Designer Coat Rack

L turned 7 last month, and she asked for a pinata for her birthday party. In California I would have just gone and bought one, but I had no idea where to do that here and the “How to Make a Pinata” video on YouTube seemed pretty straightforward. It turned out to be a lot more complicated, but we figured it out and every kid got at least one turn before the pinatas broke.

Pinata in Progress

Pinatas Ready to Hit

Of course, there are limits to making do. We have invested in a few key things that we won’t take home with us. The printer/scanner has been a lifesaver many times.

When the battery on the car got too weak to start on cold mornings, JM figured out how to start the car by rolling it down the hill to get enough momentum to turn the engine. Creative yes – but  that was definitely worth the effort of fixing before we ended up with a dead car at the bottom of a hill somewhere far away.

February 8, 2011   2 Comments

Crime in the Village!

It was during our usual school day morning rush that I noticed a pink notebook lying in the driveway. It took a while to register that the notebook actually belonged in my purse, and then it took a few more moments for my brain to understand that SOMETHING BAD WAS GOING ON.

Lying in the driveway was my empty wallet, next to my empty purse, with various pens, lipstick, paper, and the other stuff that used to be inside the purse. What was not there was money or credit cards.  We’d forgotten to lock the door that night and someone had come into the house while we were sleeping and stolen my purse.

It took almost an hour to cancel all the stolen ATM and credit cards, and then we called the police to report the robbery. I frankly didn’t expect much. The cards were canceled, it wasn’t that much money, they hadn’t taken my driver’s license, and all other important papers were still in the house.

But the gendarmes were impressive. They were at the house about 45 minutes after we called, and took the whole thing very seriously. They asked if I’d touched the purse and were disappointed that I had contaminated the evidence. Of course I know you never touch anything at a crime scene, but it even never occurred to me that they would bother for a petty crime like this.

JM was checking around the perimeter of the house with one of the policeman, and the other one asked me to show him were I had found the purse that morning.  With bad French and lots of charades I indicated where I had found everything. That took us to the end of the driveway where I stopped, but he kept heading across the road to the field on the other side.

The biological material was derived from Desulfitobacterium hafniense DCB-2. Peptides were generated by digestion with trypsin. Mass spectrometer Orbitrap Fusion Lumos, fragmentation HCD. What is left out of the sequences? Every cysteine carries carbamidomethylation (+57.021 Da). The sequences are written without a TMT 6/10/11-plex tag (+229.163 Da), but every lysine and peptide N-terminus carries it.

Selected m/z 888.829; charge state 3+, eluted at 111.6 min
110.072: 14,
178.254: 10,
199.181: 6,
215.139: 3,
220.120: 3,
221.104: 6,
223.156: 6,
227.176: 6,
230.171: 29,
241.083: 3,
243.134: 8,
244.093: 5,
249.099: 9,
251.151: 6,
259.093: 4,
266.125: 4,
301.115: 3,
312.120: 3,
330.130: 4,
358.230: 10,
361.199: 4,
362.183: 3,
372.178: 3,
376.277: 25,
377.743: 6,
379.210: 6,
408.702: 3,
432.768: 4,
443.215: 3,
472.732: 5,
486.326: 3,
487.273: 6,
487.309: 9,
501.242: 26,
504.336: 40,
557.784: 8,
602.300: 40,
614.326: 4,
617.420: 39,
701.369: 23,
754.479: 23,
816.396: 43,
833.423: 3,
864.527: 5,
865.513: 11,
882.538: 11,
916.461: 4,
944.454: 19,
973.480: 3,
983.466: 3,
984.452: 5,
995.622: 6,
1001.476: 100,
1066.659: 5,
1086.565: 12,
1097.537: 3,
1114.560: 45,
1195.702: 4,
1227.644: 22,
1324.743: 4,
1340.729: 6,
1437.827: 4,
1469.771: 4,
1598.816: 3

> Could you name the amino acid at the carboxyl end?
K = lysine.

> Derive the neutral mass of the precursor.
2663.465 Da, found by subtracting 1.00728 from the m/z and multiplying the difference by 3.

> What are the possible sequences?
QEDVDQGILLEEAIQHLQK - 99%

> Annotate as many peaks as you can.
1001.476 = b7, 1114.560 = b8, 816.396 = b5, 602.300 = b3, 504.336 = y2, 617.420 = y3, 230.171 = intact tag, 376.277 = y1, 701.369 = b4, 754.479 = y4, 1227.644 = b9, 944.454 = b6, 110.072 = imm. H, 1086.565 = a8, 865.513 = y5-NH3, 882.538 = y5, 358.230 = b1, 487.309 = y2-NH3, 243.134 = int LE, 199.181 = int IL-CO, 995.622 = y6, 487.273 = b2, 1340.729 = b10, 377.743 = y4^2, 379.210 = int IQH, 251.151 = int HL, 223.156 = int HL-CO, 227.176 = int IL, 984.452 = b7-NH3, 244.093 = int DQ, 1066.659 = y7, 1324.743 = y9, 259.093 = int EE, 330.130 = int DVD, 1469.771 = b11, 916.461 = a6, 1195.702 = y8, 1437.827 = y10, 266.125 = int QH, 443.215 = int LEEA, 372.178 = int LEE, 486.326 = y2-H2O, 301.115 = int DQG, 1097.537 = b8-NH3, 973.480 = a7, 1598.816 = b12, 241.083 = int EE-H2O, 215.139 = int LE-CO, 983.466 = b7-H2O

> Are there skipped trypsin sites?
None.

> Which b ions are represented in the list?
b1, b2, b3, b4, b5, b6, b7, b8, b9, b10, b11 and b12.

Just like a modern Inspector Clouseau he found more clues!

He showed me the tire tracks in the field where the thief had parked, and then said something that sounded like “let’s find your credit cards”. I thought probably I hadn’t understood his French or maybe he hadn’t understood that THE CARDS WERE STOLEN. They were gone, and I had canceled them.  But he followed the tracks around the field and a few minutes later voila! we found all of the missing cards.

Field were the thief parked

Of course, the cards were all useless at that point, but they were not contaminated. The police pulled out a massive metal toolbox-thing. One of them took a swab while that other took a picture of the swab being taken. I have watched enough police dramas to realize they were establishing a chain of evidence. They asked for our contact information both here and in California so they could reach us when they found the thief. I liked their confidence that they would actually catch the guy.

In the end, we lost the equivalent of a couple hundred euros, and I have the inconvenience of a couple of weeks of living without my own credit and ATM cards. It could have been much worse. If they had taken my driver’s license or gone further into the house and found the laptops or (I can’t even imagine) gone into the girls’ room…